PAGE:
From this root psychology has grown by leaps and bounds with more than 250 separate systems of psychotherapy. But is even more mind boggling is that the Christian church has been duped into buying into this human wisdom. There are many Christians that have been convinced that the difficult problems of life need more than Word of God and the indwelling presence of the Holy Spirit. But, the Bible assures us, “According as his divine power hath given unto us all things that pertain unto life and godliness, through the knowledge of him that hath called us to glory and virtue:” 2 Peter 1:3 and “Thou wilt keep him in perfect peace, whose mind is stayed on thee.. because he trusteth in thee.” Isaiah 26:3.
Non-believers can only attain spiritual life and health by surrender to Jesus Christ as Savior and Lord. That is the direction the church should be pointing them. Psychological techniques, even in the name of Jesus, cannot produce spiritual life. It’s time we get back to the Bible!2
The church must minister under unction of the Holy Spirit–not according to man’s wisdom. The problem is, that many churches and Christians have been spoiled by the humanly devised philosophy of psychology.
Beware lest any man spoil you through philosophy and vain deceit, after the tradition of men, after the rudiments of the world, and not after Christ.Colossians 2:8
Let Jesus Christ be our Healer and Counselor, especially when it comes to the mind.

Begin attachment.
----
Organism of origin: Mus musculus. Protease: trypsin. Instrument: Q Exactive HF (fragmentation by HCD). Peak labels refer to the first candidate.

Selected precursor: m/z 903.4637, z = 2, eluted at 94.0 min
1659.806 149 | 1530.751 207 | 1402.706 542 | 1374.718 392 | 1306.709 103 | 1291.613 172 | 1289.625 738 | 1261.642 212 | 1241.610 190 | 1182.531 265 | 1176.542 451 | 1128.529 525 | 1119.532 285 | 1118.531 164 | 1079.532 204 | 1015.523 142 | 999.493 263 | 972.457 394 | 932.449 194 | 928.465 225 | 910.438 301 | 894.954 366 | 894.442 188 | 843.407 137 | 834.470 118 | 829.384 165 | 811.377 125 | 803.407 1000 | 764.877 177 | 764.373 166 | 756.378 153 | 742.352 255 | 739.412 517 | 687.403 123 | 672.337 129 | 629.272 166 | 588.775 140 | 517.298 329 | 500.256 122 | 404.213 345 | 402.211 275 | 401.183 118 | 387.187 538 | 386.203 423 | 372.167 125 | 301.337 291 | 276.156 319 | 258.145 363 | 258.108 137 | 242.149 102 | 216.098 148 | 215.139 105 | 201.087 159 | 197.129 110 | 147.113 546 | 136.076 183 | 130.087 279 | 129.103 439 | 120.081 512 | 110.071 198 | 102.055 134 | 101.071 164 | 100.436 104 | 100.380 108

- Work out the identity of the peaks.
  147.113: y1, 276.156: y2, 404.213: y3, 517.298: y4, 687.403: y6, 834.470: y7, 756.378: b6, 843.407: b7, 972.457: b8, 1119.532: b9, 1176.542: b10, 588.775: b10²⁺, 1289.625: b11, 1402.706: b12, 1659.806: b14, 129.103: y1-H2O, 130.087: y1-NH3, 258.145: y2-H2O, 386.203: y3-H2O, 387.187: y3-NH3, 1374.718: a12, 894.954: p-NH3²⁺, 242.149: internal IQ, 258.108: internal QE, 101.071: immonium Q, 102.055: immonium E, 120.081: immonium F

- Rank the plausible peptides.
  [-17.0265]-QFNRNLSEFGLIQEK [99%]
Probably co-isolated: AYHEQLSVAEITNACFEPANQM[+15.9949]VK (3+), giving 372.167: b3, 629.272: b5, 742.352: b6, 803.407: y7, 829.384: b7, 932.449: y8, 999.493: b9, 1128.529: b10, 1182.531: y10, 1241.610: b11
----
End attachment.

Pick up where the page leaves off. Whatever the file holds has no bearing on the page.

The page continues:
Isaiah 9:6 reads “6 For unto us a child is born, unto us a son is given: and the government shall be upon his shoulder: and his name shall be called Wonderful, Counsellor, The mighty God, The everlasting Father, The Prince of Peace.”
Isaiah 28:29 “29 This also cometh forth from the Lord of hosts, which is wonderful in counsel, and excellent in working.”
Isaiah 11:2 “And the spirit of the LORD shall rest upon him, the spirit of wisdom and understanding, the spirit of counsel and might, the spirit of knowledge and of the fear of the LORD;”
If you don’t know Jesus Christ as your Lord and Savior, you can receive Him into your heart, and He can deliver you from darkness and sin and have your name written in His Book of Life.
If you are sincere, you can say this simple prayer to the Father (it doesn’t have to be word for word):
“God, I recognize that I have not lived my life for You up until now. I have been living for myself and that is wrong. Please forgive me of all of my sins just as I forgive others. I need You in my life; I want You in my life. I acknowledge the completed work of Your only begotten Son Jesus Christ in giving His life for me on the cross, I believe in my heart Jesus is Lord and was raised from the dead and I long to receive the forgiveness you have made freely available to me through this sacrifice. Come into my life now, Lord. Take up residence in my heart and be my king, my Lord, and my Savior. From this day forward, I will no longer be controlled by sin, or the desire to please myself, but I will follow You all the days of my life. Those days are in Your hands. I ask this in the Lord and GOD Jesus’ precious and holy name. Amen.”